Cinema Classic 1776 Available All Over for the Holiday
I absolutely love 1776 for many reasons. First, because it’s a great film filled with terrific performances and fun musical numbers. Secondly, because it’s a huge part of my childhood, prompting a slew of memories surrounding what for a kid is the biggest event of the summer: the 4th of July. William Daniels, Howard De Silva and Ken Howard play three of the founding fathers of the United States of America in the film adaptation of one of Broadway’s most successful musicals, 1776. This film taught me all about the creation of one of the most important documents in our Country’s history.
I grew up watching 1776 every year as a part of our family’s annual July 4th festivities. In fact, we considered the viewing of this holiday specific film a culmination of the day’s events. In the morning we would help my mother run the local parade. After half a day of helping her organize and gather the various participants for what was deemed the longest, shortest parade in the world we returned home for a well-deserved swim in the pool and hot dogs cooked deck-side on a hibachi. In evening we’d scamper onto the roof as the day wore on in order to catch the fireworks set off at the various beaches. And at the end of the day everyone gathered round the TV for 1776.
Year after year I (and everyone else in the family) watched intently as John Adams, Thomas Jefferson and Benjamin Franklin struggled to convince the other founding fathers to become just that; creators of a new nation. It didn’t matter that I’d seen the film dozens of times, or that I obviously knew the outcome, I watched 1776 or it just wasn’t the fourth of July for me. And it’s the same for the rest of the family to this very day. Although we’re spread across the country (and even the world) email salutations for the day are always filled with who watched the film when and where. My mother and older sister usually break out their DVD copies, while my twin and I try to catch it in the theater when we can. And last year my brother just happened to catch a telecast on the armed services network while working as a consultant in Afghanistan. I think that’s pretty cool.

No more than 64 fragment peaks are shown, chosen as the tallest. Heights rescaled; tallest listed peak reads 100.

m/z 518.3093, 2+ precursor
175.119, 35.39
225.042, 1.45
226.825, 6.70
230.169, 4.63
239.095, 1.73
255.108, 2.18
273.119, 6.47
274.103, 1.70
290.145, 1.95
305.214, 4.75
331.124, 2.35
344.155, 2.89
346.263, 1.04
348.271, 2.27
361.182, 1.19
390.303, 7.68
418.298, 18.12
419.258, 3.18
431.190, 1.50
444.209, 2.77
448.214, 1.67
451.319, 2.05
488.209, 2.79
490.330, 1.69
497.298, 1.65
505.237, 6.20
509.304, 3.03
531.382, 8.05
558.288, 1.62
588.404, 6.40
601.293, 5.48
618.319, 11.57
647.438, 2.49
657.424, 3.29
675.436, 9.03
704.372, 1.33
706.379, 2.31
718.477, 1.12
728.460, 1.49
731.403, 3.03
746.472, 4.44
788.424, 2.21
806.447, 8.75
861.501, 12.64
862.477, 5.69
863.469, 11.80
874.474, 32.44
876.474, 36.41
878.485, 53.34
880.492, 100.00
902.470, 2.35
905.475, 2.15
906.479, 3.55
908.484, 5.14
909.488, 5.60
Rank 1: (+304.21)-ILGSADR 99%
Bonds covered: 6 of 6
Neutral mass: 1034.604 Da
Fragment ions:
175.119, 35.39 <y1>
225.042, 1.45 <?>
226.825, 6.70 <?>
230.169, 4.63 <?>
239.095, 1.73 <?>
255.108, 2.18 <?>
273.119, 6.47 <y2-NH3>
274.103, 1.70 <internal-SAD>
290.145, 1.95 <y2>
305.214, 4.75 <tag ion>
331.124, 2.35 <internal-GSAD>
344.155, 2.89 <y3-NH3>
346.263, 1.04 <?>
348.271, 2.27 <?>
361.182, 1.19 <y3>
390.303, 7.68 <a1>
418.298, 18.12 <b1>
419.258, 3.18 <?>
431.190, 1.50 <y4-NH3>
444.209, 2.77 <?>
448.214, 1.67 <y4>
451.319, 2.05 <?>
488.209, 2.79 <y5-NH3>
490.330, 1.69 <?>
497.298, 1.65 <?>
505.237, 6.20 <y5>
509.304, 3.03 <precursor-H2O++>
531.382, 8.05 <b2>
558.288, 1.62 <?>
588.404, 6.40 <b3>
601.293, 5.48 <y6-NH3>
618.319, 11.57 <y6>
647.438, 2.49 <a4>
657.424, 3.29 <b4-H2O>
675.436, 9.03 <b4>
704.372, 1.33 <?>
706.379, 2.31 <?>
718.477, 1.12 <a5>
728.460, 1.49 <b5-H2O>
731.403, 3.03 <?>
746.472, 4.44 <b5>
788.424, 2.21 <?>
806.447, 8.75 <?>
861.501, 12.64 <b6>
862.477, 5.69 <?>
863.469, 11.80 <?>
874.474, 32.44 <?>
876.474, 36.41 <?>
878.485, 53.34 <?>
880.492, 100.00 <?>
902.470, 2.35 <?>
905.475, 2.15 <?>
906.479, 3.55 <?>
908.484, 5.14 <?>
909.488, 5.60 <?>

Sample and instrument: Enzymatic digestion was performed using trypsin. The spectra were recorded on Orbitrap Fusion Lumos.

Obviously, family traditions die hard, but I don’t want to sell this film short. Apart from my own sentimental feelings it’s a truly entertaining movie suitable for the whole family. In fact it was Jack Warner’s last pet project, one he believed in highly because of its patriotic qualities and family appeal. Warner took the highly successful production from stage to screen, using many of the actors who originated the roles. This decision really comes through in the finely honed performances, creating characters so authentic, and portrayals so compelling that to this day I picture the actor, William Daniels (St. Elsewhere, Boy Meets World) when I think of John Adams. Likewise, every time I see the Screen Actor’s Guild’s current president, Ken Howard (The White Shadow, 30 Rock) I can’t help but think of Thomas Jefferson.
And then there’s the delightful Howard Da Silva as the playfully humorous, yet ever wise Benjamin Franklin. Not to mention a whole bunch of other character actors who do an amazing job not only with the impressive songs, but with conveying the spirit of the real life people they’re portraying. A young John Cullum (Northern Exposure) is particularly fine as a Virginian gentleman who represents the southern opposition to the declaration of independence. His soulful rendition of a song that explains the complicated economical ties the north has to the south is a show stopper. However, it is the little known Donald Madden in his only screen performance who is strikingly powerful as the most obstinate obstacle to Adams and the others. Known for his stage and television soap-opera work, Madden is truly believable as a man who thinks staying with England is the best choice for the colonies. His final scene his heartbreaking.